This section is intended to introduce the reader to various aspects of art that may be related to various aspects of the present invention, which are described and/or claimed below. This discussion is believed to be helpful in providing the reader with background information to facilitate a better understanding of the various aspects of the present invention. Accordingly, it should be understood that these statements are to be read in this light, and not as admissions of prior art.

This invention relates to a system and method of treating a well, particularly to an oil, gas or water well. As will be appreciated, oil and natural gas have a profound effect on modern economies and societies. In order to meet the demand for such natural resources, numerous companies invest significant amounts of time and money in searching for and extracting oil, natural gas, and other subterranean resources from the earth. Particularly, once a desired resource is discovered below the surface of the earth, drilling and production systems are employed to access and extract the resource. These systems can be located onshore or offshore depending on the location of a desired resource. Further, such systems generally include a wellhead assembly through which the resource is extracted. These wellhead assemblies generally include a wide variety of components and/or conduits, such as a Christmas tree (tree), various control lines, casings, valves, and the like, that control drilling and/or extraction operations.

As will be appreciated, various control lines or other components of a production or transport system are employed to provide a path for hydraulic control fluid, chemical injections, or the like to be passed through the wellhead assembly. For instance, chemicals and gases are injected into the well in order to treat scale, wax or other factors that tend to reduce the value, quality or quantity of fluids produced from the well. However, various injection methods may have varying uses and degrees of success. For example, certain systems and methods are suited for a particular style of wellhead or may provide a limited enhancement to the recovery operation.

BRIEF DESCRIPTION OF THE DRAWINGS

Various features, aspects, and advantages of the present invention will become better understood when the following detailed description is read with reference to the accompanying figures in which like characters represent like parts throughout the figures, wherein:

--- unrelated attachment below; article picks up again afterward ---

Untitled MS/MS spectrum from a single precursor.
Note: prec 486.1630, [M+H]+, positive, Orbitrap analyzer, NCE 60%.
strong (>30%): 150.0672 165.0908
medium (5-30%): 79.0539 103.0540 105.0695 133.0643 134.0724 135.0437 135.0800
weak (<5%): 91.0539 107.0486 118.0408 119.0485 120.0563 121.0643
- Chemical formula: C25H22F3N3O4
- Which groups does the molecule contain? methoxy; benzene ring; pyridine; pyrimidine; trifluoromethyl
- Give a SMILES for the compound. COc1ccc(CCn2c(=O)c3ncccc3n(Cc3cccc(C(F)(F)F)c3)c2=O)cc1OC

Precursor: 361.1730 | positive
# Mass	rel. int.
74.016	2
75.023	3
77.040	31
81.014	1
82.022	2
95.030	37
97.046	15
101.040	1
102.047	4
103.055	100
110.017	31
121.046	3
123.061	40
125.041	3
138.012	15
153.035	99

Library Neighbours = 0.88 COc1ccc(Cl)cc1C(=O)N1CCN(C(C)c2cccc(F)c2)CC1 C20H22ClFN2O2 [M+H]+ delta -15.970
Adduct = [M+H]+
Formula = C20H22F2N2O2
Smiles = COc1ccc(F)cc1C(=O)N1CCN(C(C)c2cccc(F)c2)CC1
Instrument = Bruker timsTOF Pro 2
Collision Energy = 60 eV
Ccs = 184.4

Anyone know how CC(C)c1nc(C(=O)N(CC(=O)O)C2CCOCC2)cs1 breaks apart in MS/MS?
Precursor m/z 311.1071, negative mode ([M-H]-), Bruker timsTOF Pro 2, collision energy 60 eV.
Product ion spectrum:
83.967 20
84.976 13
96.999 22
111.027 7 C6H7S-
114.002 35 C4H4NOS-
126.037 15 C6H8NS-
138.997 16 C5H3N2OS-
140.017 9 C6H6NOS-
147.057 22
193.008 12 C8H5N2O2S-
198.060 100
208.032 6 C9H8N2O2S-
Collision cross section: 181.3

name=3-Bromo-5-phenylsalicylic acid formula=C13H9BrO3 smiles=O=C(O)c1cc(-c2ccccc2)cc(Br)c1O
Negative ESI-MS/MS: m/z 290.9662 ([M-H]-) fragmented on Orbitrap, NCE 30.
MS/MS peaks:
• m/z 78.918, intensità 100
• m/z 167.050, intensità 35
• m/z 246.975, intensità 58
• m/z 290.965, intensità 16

FIG. 1 is a cross-sectioned view of an embodiment of a subsea tree in accordance with the present technique;

FIG. 2 is a cross-sectioned view of a second embodiment of the subsea tree in accordance with the present technique;

FIG. 3 is a cross-sectioned view of a third embodiment of the subsea tree in accordance with the present technique;

FIG. 4 is a cross-sectioned view of a fourth embodiment of the subsea tree in accordance with the present technique; and

FIG. 5 is a cross-sectioned view of a fifth embodiment of the subsea tree in accordance with the present technique.

DETAILED DESCRIPTION OF SPECIFIC EMBODIMENTS

One or more specific embodiments of the present invention will be described below. These described embodiments are only exemplary of the present invention. Additionally, in an effort to provide a concise description of these exemplary embodiments, all features of an actual implementation may not be described in the specification. It should be appreciated that in the development of any such actual implementation, as in any engineering or design project, numerous implementation-specific decisions must be made to achieve the developers' specific goals, such as compliance with system-related and business-related constraints, which may vary from one implementation to another. Moreover, it should be appreciated that such a development effort might be complex and time consuming, but would nevertheless be a routine undertaking of design, fabrication, and manufacture for those of ordinary skill having the benefit of this disclosure.